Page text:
How to Fight Depression and Anxiety
Most people with major depression also suffer an anxiety disorder.
By Hara Estroff Marano published July 9, 2007 - last reviewed on June 9, 2016
What's the best way to deal with depressiona and anxiety? Quickly and definitively. Whatever kicks them off, depression and anxiety both are maintained by styles of thinking that magnify the initial insult and alter the workings of the brain in such a way that the longer an episode exists, the less it takes to set off future episodes.
Anxiety and depression are probably two faces of the same coin. Surveys have long shown that 60 to 70 percent of people with major depression also have an anxiety disorder, while half of those suffering anxiety also have symptoms of clinical depression.
The stress response system is overactive in both disorders. Excess activity of the stress response system sends emotional centers of the brain into overdrive so that negative events make a disproportionate impact and hijack rational response systems. You literally can't think straight. You ruminate over and over about the difficulties and disappointments you encounter until that's all you can focus on.
Researchers believe that some people react with anxiety to stressful life events, seeing danger lurking ahead everywhere—in applying for a job, asking for a favor, asking for a date. And some go beyond anxiety to become depressed, a kind of shutdown in response to anticipated danger.
People who have either condition typically overestimate the risk in a situation and underestimate their own resources for coping. Sufferers avoid what they fear instead of developing the skills to handle the kinds of situations that make them uncomfortable. Often enough, a lack of social skills is at the root. Some types of anxiety—obsessive-compulsive disorder, panic disorder, and social phobia—are particularly associated with depression.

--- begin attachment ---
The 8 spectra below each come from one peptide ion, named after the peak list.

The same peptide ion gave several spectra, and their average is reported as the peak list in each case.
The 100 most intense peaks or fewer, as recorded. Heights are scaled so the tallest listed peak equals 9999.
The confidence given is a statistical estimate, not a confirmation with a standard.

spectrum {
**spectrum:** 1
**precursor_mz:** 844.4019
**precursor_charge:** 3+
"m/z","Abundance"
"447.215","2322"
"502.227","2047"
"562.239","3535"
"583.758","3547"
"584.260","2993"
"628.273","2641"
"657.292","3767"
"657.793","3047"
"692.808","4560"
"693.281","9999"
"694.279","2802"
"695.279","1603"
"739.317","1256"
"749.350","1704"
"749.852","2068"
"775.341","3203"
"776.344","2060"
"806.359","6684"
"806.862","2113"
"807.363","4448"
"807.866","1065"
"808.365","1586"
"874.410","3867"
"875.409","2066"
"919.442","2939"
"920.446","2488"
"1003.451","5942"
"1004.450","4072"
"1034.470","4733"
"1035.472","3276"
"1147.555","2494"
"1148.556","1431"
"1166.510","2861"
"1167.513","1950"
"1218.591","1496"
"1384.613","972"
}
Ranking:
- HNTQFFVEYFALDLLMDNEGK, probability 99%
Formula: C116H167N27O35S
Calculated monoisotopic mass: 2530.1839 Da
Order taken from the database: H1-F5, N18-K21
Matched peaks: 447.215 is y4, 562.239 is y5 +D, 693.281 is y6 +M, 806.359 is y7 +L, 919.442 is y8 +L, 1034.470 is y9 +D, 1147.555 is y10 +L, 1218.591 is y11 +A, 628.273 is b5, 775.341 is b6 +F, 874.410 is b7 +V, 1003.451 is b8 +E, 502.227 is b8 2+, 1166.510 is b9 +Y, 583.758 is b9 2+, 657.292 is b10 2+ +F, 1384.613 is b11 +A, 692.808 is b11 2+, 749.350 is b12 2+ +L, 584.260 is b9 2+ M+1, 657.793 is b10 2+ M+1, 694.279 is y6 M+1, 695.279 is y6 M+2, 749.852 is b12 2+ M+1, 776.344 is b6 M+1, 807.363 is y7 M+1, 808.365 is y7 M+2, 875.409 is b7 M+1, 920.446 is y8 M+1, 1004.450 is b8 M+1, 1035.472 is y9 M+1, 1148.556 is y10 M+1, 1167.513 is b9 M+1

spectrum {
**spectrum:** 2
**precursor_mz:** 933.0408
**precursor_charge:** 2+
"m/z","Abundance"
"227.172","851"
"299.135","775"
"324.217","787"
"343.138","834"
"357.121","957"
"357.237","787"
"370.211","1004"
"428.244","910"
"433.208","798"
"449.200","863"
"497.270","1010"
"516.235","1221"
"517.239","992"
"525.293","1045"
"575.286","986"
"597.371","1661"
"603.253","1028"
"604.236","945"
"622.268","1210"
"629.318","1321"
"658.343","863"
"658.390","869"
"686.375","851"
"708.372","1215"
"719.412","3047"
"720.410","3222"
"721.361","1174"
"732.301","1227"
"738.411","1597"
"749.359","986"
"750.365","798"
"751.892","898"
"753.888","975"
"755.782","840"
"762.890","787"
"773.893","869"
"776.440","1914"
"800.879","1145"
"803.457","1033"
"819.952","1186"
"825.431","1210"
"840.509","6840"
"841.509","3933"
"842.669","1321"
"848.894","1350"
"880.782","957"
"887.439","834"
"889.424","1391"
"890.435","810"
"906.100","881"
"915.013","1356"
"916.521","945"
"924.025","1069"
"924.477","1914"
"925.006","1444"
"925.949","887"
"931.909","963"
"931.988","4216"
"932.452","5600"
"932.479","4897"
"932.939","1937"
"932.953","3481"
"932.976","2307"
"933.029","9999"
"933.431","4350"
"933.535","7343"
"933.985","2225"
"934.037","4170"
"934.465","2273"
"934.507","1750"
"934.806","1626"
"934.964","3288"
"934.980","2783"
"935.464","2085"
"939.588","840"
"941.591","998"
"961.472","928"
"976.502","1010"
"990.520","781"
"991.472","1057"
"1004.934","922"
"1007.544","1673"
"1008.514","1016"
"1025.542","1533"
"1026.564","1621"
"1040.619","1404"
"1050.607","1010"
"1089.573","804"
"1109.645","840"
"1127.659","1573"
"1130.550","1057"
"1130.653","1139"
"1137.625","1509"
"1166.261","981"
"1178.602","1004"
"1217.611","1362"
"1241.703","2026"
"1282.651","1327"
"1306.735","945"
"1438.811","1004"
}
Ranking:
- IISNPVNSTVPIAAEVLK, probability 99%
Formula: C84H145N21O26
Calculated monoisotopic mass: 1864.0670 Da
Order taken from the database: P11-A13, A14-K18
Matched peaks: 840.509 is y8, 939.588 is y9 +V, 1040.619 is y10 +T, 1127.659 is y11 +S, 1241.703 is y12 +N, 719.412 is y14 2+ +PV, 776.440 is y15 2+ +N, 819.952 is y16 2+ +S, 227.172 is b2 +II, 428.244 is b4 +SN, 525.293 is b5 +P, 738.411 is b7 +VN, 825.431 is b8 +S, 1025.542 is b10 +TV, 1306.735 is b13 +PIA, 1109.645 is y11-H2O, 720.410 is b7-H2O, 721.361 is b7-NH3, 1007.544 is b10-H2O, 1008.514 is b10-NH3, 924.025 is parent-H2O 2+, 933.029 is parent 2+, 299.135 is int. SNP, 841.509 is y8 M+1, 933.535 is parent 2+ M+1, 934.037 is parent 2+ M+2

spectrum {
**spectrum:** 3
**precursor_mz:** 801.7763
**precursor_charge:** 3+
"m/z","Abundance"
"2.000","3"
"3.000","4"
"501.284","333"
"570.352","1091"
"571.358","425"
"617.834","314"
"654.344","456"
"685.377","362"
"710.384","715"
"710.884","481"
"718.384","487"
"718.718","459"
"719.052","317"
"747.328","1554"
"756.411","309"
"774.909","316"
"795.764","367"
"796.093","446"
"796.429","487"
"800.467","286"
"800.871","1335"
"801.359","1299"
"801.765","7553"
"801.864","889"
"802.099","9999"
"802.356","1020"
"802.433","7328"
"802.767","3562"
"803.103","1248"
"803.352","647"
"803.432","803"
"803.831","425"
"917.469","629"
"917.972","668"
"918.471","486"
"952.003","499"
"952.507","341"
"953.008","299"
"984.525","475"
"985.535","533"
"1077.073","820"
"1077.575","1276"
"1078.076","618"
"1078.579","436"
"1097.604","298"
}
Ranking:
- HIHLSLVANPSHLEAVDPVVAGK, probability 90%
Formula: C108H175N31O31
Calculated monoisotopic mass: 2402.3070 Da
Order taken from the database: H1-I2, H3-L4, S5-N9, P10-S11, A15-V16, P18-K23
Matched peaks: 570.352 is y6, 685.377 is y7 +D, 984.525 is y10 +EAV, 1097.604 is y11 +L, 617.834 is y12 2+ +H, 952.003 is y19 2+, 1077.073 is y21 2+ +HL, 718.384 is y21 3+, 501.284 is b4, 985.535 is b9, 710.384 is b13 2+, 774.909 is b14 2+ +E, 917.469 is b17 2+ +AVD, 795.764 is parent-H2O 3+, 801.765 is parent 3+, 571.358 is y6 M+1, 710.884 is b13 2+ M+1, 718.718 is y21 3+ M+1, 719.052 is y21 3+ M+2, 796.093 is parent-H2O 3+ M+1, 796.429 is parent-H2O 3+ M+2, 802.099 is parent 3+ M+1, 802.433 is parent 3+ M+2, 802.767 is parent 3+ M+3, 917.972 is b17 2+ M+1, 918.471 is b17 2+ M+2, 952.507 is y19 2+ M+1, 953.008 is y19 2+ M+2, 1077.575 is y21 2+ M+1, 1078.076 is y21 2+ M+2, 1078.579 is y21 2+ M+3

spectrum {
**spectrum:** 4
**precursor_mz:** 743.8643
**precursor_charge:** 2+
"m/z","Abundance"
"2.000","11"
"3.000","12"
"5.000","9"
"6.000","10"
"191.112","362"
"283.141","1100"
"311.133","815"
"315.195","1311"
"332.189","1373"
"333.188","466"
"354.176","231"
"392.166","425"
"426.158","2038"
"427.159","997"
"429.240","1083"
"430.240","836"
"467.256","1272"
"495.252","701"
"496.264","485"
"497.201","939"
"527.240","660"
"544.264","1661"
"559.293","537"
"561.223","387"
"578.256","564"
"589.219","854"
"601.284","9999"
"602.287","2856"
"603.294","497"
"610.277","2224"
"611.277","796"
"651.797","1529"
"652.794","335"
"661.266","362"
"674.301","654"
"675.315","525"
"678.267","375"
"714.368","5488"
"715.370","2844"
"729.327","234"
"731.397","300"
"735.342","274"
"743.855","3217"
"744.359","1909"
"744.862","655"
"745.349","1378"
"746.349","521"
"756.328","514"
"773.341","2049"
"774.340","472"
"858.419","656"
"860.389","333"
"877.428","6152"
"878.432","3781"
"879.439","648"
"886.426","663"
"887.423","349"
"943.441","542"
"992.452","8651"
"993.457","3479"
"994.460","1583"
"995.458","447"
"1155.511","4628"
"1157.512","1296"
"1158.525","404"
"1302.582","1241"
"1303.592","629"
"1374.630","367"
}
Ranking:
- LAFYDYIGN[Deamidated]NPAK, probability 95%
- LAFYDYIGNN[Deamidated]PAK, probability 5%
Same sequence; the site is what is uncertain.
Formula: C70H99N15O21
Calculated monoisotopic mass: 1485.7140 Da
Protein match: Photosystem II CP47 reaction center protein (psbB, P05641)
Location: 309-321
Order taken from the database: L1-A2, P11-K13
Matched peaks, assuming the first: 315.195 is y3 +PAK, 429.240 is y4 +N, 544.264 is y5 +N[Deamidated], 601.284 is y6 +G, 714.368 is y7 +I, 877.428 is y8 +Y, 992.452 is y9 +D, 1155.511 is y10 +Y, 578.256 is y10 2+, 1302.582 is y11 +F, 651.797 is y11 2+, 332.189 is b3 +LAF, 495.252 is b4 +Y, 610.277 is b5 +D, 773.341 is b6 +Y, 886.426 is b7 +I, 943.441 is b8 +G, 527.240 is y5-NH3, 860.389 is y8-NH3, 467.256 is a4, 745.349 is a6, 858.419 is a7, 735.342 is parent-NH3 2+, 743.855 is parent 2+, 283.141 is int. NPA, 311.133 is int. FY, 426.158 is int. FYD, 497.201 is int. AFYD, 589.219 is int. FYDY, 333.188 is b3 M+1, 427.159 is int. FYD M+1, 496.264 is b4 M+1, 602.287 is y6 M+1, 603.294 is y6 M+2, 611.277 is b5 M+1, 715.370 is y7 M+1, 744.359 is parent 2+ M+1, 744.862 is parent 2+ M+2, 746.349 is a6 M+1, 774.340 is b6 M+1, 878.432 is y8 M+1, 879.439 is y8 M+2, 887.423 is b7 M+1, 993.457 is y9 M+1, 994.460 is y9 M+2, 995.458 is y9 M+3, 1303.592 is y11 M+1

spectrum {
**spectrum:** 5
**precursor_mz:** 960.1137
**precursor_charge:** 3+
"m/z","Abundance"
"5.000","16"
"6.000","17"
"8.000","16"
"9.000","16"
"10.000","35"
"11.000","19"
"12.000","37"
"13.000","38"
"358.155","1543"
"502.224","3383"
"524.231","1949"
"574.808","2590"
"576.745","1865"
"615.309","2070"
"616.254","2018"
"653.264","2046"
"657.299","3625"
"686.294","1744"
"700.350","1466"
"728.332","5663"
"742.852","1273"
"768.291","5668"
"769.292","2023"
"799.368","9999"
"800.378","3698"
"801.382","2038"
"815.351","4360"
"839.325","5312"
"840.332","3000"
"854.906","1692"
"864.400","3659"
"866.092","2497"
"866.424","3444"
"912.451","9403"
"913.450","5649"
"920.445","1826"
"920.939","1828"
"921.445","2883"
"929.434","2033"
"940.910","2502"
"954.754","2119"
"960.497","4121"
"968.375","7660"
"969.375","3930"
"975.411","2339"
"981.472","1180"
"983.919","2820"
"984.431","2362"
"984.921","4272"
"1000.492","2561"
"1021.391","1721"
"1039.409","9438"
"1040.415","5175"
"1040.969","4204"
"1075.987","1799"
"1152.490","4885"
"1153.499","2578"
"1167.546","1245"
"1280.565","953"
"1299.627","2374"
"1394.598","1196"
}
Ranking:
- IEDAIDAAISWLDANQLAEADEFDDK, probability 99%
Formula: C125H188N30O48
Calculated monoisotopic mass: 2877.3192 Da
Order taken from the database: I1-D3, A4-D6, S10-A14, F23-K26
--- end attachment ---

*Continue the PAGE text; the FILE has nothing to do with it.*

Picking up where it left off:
The fact that anxiety usually precedes the development of depression presents a huge opportunity for the prevention of depression. Young people especially are not likely to outgrow anxiety on their own; they need to be taught specific mental skills.
Cognitive-behavioral therapy (CBT) gets at response patterns central to both conditions. And the drugs most commonly used against depression have also been proved effective against an array of anxiety disorders.
Although medication and CBT are equally effective in reducing anxiety/depression, CBT is better at preventing return of the disorder. Patients like it better, too, because it allows them to feel responsible for their own success. What's more, the active coping that CBT encourages creates new brain circuits that circumvent the dysfunctional response pathways.
Cognitive-behavioral therapy teaches people to monitor the environment for the troubling emotional landmines that seem to set them off. That actually changes metabolic activity in the cortex, the thinking brain, to modulate mood states. It works from the top down. Drugs, by contrast, work from the bottom up, modulating neurotransmitters in the brainstem, which drive basic emotional behaviors.
Treatment with CBT averages 12 to 15 weeks, and patients can expect to see significant improvement by six weeks. Drug therapy is typically recommended for months, if not years.
Exercise is an important adjunct to any therapy. Exercise directly alters levels of neurohormones involved in circuits of emotion. It calms the hyperactivity of the nervous system and improves function of the brain's emotion-sensing network. It also improves the ability of the body to tolerate stress. What's more, it changes people's perception of themselves, providing a sense of personal mastery and positive self-regard. It also reduces negative thinking.
However, just telling a distressed person to exercise is futile, as depression destroys initiative. The best thing a loved one can do is to simply announce: "Let's go for a walk." Then accompany the person out the door.